Dr Anca Pordea is a member of the Sustainable Process Technologies (SPT) Research Group.
Anca graduated from the National Institute of Applied Research (INSA) in Rouen (France) in 2004, with a Master Degree in Chemical Engineering focused on the synthesis of fine chemicals. She completed her PhD in Neuchâtel (Switzerland), working on the development of enantioselective catalytic reactions by using artificial metalloenzymes, with Prof. Thomas R. Ward. As a postdoc, she worked on the chemical modification of subtilisin in Oxford (UK) and on the development of organocatalysts in Neuchâtel ( Switzerland). She joined the University of Nottingham in 2012 as a lecturer.
The group's scientific interest lays in the design of enzymes for organic chemical transformations, with applications in fine chemical synthesis and in the functionalisation of complex organic molecules. Our research covers the following areas:
- Incorporation of metal-based chemical catalysts into protein scaffolds
- Design of enzymes for non-natural chemical transformations
- Integration of chemical catalysis with enzymatic / whole-cell catalysis
We have expertise in the synthesis and catalytic applications of ligands and metal complexes compatible with proteins, bioconjugation of small molecules to proteins, expression and purification of recombinant enzymes and characterisation of modified metalloproteins.
I teach two modules in the chemical engineering curriculum:
- Separation Processes 1, second year module, autumn semester. We study the design of gas-liquid separation equipment (distillation columns, absorbers); and solid-liquid-gas (dryers). We also look at equipment used in bioseparation trains;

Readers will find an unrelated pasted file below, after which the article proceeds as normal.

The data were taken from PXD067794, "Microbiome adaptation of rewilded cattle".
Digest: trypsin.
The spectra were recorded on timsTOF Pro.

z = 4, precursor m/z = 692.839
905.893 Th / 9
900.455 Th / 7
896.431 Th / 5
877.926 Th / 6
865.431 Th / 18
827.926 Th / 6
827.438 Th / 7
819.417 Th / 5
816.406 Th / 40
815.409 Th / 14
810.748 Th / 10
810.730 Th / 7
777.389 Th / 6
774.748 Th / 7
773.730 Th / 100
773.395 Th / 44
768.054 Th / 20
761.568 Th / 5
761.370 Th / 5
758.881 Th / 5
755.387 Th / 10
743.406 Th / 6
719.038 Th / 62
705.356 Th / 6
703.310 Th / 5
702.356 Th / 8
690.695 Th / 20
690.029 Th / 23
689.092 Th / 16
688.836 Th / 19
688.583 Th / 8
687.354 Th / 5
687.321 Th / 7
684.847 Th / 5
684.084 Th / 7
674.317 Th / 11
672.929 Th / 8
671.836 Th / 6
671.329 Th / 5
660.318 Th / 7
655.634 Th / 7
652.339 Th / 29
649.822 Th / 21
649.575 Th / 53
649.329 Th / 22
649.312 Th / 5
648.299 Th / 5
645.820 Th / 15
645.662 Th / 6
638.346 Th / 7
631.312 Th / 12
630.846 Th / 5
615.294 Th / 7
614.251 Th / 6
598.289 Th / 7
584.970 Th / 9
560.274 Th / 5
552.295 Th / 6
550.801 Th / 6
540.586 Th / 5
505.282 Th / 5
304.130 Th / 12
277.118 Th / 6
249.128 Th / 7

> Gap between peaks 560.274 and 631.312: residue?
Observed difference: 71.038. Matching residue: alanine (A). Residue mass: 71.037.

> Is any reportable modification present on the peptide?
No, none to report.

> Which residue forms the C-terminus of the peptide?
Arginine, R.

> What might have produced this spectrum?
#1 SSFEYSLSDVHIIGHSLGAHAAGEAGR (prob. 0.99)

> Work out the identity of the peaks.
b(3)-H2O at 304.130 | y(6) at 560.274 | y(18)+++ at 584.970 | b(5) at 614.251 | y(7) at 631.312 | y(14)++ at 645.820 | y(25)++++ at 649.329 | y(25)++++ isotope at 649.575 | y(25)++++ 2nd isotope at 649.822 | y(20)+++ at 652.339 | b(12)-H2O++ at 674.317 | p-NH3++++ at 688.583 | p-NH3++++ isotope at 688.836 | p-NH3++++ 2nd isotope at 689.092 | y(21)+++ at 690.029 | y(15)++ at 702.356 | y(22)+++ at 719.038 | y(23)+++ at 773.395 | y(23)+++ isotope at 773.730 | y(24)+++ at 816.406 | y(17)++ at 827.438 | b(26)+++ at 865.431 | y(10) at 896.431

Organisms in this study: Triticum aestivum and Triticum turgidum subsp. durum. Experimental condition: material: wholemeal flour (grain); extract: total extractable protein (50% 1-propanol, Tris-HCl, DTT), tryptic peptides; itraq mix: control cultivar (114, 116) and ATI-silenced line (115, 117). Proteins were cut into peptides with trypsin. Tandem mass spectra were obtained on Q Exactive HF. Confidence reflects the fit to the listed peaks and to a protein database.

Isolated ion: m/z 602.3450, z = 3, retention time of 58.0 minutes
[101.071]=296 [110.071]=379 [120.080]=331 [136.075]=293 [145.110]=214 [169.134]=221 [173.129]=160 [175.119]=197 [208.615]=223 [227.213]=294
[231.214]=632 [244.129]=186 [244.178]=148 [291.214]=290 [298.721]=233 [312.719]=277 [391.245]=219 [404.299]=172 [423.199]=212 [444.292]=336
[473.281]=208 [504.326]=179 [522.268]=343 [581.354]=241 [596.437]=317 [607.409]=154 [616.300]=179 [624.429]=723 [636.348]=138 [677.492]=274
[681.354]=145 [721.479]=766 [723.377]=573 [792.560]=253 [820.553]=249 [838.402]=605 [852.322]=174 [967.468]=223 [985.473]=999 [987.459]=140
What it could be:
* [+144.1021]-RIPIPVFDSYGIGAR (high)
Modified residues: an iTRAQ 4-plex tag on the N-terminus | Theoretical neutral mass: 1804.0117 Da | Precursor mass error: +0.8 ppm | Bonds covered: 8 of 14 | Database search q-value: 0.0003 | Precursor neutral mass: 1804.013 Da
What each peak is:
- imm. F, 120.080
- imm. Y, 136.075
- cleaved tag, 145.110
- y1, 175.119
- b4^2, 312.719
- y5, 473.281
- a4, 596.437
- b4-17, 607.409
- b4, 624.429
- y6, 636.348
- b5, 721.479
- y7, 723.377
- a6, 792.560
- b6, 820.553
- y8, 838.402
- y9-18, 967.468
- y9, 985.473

- Advanced Biochemical Engineering, fourth year module, spring semester. We study the design of reactors for enzymatic transformations (kinetics of soluble and immobilised enzymes) and the design of fermenters. Bioseparation equipment for protein purification is also studied.
The development of new and efficient catalysts for the synthesis of complex molecules is an ongoing need in the chemical industry. Both enzymatic and chemical catalysts offer advantages and raise… read more
The development of new and efficient catalysts for the synthesis of complex molecules is an ongoing need in the chemical industry. Both enzymatic and chemical catalysts offer advantages and raise challenges. Enzymes can be engineered to perform useful transformations, but modifications are never too far from the natural world. On the other hand, chemical catalysts offer novel reactivities, but their selectivities are difficult to control. Chemical modification of proteins to introduce chemo-catalytic functionalities within a biomolecule is an exciting tool to expand enzymes' functionality space.
We are interested in combining chemical and enzymatic catalysis, by designing hybrid chemo-enzymatic catalysts to perform reactions that are not common, or are entirely absent in nature. We are also exploring the integration of chemical catalysis with enzymatic / whole-cell catalysis, in catalytic cascades. Current projects include
- chemical modification of zinc-dependent alcohol dehydrogenases with metal catalysts based on second and third row transition metals. We are investigating the change in specificity of the modified ADHs, from ketone to imine reduction;
- introduction of non-natural metalloporphyrins into P450, to catalyse C-H insertions